Magnetic silencing ranges can be divided into two general categories:
• Degaussing ranges which are designed to measure the magnetic signature of a vessel
• Deperming ranges which are designed to modify the magnetic signature of vessels to within acceptable levels.
Degaussing ranges typically consist of a linear array of magnetometers located across a navigation channel near a Navy installation. These magnetometers, or sensors, are placed inside support structures and are connected to an instrumentation building by cables that provide power and a medium for data transmission. Typically, these support structures consist of fiberglass or PVC tubes embedded in the bottom.
In some cases, more elaborate support structures are employed, depending upon local bottom conditions and facility requirements. Deperming ranges are located either adjacent to a single pier or between two finger piers. Similar to degaussing ranges, sensors are positioned within support structures, usually bottom embedded tubes. Cables connecting the sensors and the range house also supply both power and data transmission. Hie installation of the support structures for magnetometers is not addressed in this manual due to the extensive engineering support and high degree of accuracy required for their installation.
There are some variations in the method of installing sensors and sensor cables de pending on both the type of range and the type of system that is used at a particular range. Common among all the systems currently in use by the Navy is the fact that a range will consist of sensor support structures (usually tubes), magnetometers, weights suspended from or attached to the sensors, tube caps, and sensor cables. Figures 6-28 through 6-31 illustrate a typical configuration for the different systems. Above water electrical installations are usually not part of the mission assigned to UCT personnel.
18.104.22.168 Type II System (see Figure 6-28). Installation of a Type II system is as follows:
• Cut the bronze sensor support cables to the proper lengths and attach them to the sensor with the support collar and to the tube cap as shown in Figure 6-28.
• Pass the sensor cable through the tube top cap and attach it to the sensor.
• Just prior to installing the sensor in the tube, attach the lead weight to the sensor with an appropriate marine grade line. The weight should suspend beneath the sensor approximately 12 to 18 inches.
• Insert the sensor assembly into the tube. The tube top cap sits inside the tube, therefore no fastening devices are necessary. Secure the sensor cable to the outside of the tube with nylon tie wraps. The cable loop protruding from the tube top cap should not exceed the minimum bending radius specified by the cable manufacturer.
• Coil a service loop of cable at the mudline and secure to the tube with tie wraps. Service loop should be of sufficient length to enable servicing the sensor from
the surface without disturbing any adjacent cable.
• Each cable should be routed along the bottom to the appropriate junction box(es). Cables are grouped together (usually four to eight) and secured approximately every
10 feet with tie wraps. Cables are routed through protective conduits near the junction box(es) and secured in place.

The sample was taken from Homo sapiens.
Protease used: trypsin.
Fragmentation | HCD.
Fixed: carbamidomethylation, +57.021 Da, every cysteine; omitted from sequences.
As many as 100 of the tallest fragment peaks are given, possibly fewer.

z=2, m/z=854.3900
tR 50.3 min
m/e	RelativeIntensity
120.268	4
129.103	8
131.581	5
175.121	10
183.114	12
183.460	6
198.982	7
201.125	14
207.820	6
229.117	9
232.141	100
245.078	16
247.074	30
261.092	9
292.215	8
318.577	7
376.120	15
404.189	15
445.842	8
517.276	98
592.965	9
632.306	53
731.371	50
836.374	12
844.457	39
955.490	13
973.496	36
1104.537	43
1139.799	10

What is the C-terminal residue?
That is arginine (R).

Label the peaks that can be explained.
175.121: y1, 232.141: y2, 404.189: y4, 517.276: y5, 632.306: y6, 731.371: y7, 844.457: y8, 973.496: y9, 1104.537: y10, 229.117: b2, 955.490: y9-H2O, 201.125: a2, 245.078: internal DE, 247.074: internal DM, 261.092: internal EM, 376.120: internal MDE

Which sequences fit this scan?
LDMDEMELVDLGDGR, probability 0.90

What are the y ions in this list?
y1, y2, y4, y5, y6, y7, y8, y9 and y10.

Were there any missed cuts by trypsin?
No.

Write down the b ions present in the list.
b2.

22.214.171.124 Type HI System (see Figure 6-29). Installation of a Type III system is as follows:
• Measure on the sensor cable the appropriate length from the tube top flange to the cable connector. Attach the tube top flange to the cable.
• Prior to connecting the cable to the sensor, replace the cable connector O-ring with a new lubricated O-ring.
• Attach a lead weight of approximately IS pounds to the bottom of the sensor with marine grade line. The weight should suspend from the bottom of the sensor 12 to 18 inches.
• Lower the sensor assembly into the tube, align the tube top flange with the socket flange preassembled on the tube, and secure in place with nonmagnetic bolts.
• Secure the sensor cable to the outside of the tube with nylon tie wraps. The cable loop protruding from the tube top cap should not exceed the minimum bending radius specified by the cable manufacturer.
• Coil a service loop of cable at the mudline and secure to the tube with tie wraps. Service loop should be of sufficient length to enable servicing the sensor from the surface without disturbing any adjacent cable.
• Each cable should be routed along the bottom to the appropriate junction box(es). Groups of cables are bundled together (usually four to eight) and secured approximately every 10 feet with tie wraps. Cables are routed through protective conduits near the junction box(es) and secured in place.
126.96.36.199 Type IV System (see Figure 6-30). Magnetic silencing ranges employing the Type IV system differ from early systems in that sensors are connected in series (Daisy Chain) rather than one sensor/one cable as with the earlier Type II and Type III systems (see Figure 6-31). Installation of a Type IV system is as follows:
• Locate the underwater junction box (UJB) and bring it aboard the work platform.
• Terminate to the UJB the sensor cable to the first sensor in the array and the return sensor cable that connects the last sensor in the array.
• Make up the sensor assemblies by attaching the proper length synthetic line between the Viking cap and sensor, pass the sensor cables through the Viking cap, connect the cables to the sensor, and attach the proper Cap Tag to the Viking cap. Check sensor cable connector O-rings prior to mating cable to sensor. Replace any defective O-rings. Ensure ballast (lead weight) is attached to the bottom of the sensor.